The Toki is a symbol of courage and strength in times of adversity, often worn by Māori elders as a symbol of power, wisdom and authority.
The toki (adze) was a chisel tool used by the Māori people of Aotearoa (New Zealand) to carve their great canoes and carved detailing on their meeting houses.
As an adornment, the Adze is said to bring courage and strength in times of adversity. It is traditional for a Māori carving to carry the spirit of those who wear it, becoming an important family Taonga (treasure) passed on to future generations of the family as an heirloom.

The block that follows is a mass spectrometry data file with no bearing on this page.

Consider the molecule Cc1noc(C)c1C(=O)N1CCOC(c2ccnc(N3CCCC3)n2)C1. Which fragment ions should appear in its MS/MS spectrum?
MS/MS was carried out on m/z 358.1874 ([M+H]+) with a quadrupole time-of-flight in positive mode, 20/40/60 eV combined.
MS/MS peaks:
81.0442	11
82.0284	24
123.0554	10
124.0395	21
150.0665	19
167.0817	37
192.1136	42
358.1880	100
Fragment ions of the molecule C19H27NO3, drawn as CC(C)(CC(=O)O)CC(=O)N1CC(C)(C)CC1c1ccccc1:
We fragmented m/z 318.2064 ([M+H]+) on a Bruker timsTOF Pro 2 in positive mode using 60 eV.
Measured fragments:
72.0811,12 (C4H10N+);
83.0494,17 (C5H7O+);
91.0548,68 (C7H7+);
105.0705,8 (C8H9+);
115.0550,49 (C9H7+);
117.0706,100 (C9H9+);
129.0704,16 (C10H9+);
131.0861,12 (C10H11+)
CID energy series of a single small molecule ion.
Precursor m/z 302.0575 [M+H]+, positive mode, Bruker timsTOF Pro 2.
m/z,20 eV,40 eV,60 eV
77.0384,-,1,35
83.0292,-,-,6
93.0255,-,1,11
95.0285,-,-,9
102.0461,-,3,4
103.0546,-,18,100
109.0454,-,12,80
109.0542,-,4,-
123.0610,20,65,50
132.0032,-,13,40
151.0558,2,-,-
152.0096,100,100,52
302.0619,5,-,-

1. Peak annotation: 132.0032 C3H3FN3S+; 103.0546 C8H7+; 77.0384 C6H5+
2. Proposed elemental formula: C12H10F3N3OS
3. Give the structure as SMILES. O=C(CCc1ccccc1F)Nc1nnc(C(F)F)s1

Often a carving is worn by those gifting the treasure, prior to presenting it to the recipient. In this way the carving holds great mana (power, prestige) and it is believed that the spirit of those who have worn it is also gifted with the treasure.